On the slippery trail of military deals

Saracen trainers in Somalia. Pic: Supplied

Saracen trainers in Somalia. Pic: Supplied

Published Feb 26, 2012


The paper trail left by Saracen’s military contract in Puntland is as replete with clues as to what is really going on as it is with dead ends apparently aimed at corporate camouflage.

Though it has been controlled and staffed by South Africans (associated with Saracen SA, which does not exist as a company in the SA registry), the contract is in fact held by a shadowy Beirut-registered entity styled as Saracen Lebanon SAL (Soceite Anonyme Libanaise), founded in March 2010.

Both Saracen SA and Saracen Lebanon are satellites of Saracen International, established as a limited company in the opaque British Virgin Islands registry in 2005.

Investigations by Associated Press and the UN established that Saracen Lebanon listed as a director a certain Ukrainian national of Palestinian origin by the name of Jamal Muhammad Balassi – who was not in Lebanon to answer the UN’s questions. His two listed fellow directors both have records for financial fraud, and denied any knowledge of the company’s activities, according to the UN’s Somalia and Eritrea Monitoring Group report of June 2011. However further investigations established that Balassi was an employee of a company linked to American private military contractor Erik Dean Prince.

Prince was the founder of the notorious Blackwater PMC, one of the primary contractors to the US military in the invasion of Iraq, but disposed of the company amidst a welter of multimillion-dollar lawsuits over Blackwater’s activities in the Iraq war. Prince at the same time took himself from the fray, moving to the United Arab Emirates.

Prince’s documented involvement in the Saracen enterprise, it has emerged, went back to nearly two years earlier when he held a meeting with Saracen SA kingpin Lafras Luitingh In Washington DC on October 28, 2009.

This meeting was followed by another in the UAE in December of the same year, where Luitingh met a consortium of still anonymous donors. At the meeting he outlined a programme aimed at fighting rampant piracy in the Gulf of Aden, and the training of a personal security detail for the President of the Transitional Federal Government (TFG) of Somalia. Prince was also reportedly present in person at the meeting.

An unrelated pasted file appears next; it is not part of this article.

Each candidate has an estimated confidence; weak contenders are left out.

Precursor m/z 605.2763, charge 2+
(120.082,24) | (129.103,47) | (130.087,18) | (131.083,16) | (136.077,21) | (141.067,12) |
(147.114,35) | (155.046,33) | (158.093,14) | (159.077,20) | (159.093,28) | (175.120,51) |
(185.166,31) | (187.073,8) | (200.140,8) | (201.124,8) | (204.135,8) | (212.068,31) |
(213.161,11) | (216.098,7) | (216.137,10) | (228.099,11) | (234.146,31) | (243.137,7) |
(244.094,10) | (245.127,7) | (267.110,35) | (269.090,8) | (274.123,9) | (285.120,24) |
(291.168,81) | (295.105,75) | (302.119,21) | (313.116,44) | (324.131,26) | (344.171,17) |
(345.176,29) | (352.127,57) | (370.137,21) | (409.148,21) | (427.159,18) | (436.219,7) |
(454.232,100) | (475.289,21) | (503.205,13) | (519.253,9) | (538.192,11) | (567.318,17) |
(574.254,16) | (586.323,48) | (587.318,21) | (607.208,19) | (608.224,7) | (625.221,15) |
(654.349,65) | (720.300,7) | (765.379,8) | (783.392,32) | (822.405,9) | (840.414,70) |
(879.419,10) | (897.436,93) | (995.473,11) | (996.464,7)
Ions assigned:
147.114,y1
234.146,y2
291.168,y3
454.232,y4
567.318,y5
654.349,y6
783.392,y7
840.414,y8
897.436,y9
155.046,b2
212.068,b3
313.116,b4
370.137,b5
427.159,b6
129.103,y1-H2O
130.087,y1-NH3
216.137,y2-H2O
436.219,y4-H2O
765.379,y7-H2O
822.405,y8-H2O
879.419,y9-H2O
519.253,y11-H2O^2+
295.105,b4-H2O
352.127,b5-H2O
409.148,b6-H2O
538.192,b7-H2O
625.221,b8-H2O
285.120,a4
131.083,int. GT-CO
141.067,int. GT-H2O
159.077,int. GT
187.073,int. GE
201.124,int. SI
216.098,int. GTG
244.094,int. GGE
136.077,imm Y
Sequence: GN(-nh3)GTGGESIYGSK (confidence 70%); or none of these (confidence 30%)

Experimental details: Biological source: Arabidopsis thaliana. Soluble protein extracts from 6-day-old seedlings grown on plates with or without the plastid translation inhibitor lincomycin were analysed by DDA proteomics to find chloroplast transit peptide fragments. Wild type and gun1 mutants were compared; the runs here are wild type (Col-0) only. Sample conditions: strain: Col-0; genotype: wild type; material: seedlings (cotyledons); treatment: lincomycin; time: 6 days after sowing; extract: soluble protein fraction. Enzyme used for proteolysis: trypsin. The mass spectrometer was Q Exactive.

By March 2010, with the ink barely dry on the Saracen Lebanon registration, Luitingh was in Somalia to see officials of the TFG, and signing memorandums of understanding covering a training programme for TFG security forces including an anti-terrorism elite force and a presidential security detail, as well as a heavily armed coast guard to fight piracy in the Gulf of Aden.

In the background, around this time, another series of meetings was conducted by Luitingh and other former Executive Outcomes personnel with Saracen International’s Uganda operation. The key figure in the Uganda office was Salim Saleh – brother of Ugandan President Yoweri Museveni – a business partner of longtime EO associate Tony Buckingham, boss of Heritage Oil. Together Saleh and Buckingham have been named in several UN reports for resources rape in conflict situations, notably the Democratic Republic of Congo.

By October 2010, it was all systems go. Luitingh in the company of Michael Shanklin, former CIA officer drafted in as consultant to the private military contract, was in Mogadishu with a skeleton staff of Saracen personnel, and took receipt of a first consignment of armoured vehicles fitted with gun turrets.

It was not long, however, before the commander of the UN mandated AU peacekeeping forces in Somalia sounded the alarm, complaining of “unknown military groups in the Mission area”, and the Somali parliament demanded the TFG reveal details of contracts with “foreign companies illegally operating in our area”.

By the time the scandal blew up and the TFG cancelled its contracts with Saracen, Luitingh and his associates had already regrouped, concluding deals with the Puntland administration – and withdrawing its already substantial materiel to the Puntland port of Bossaso. - Sunday Independent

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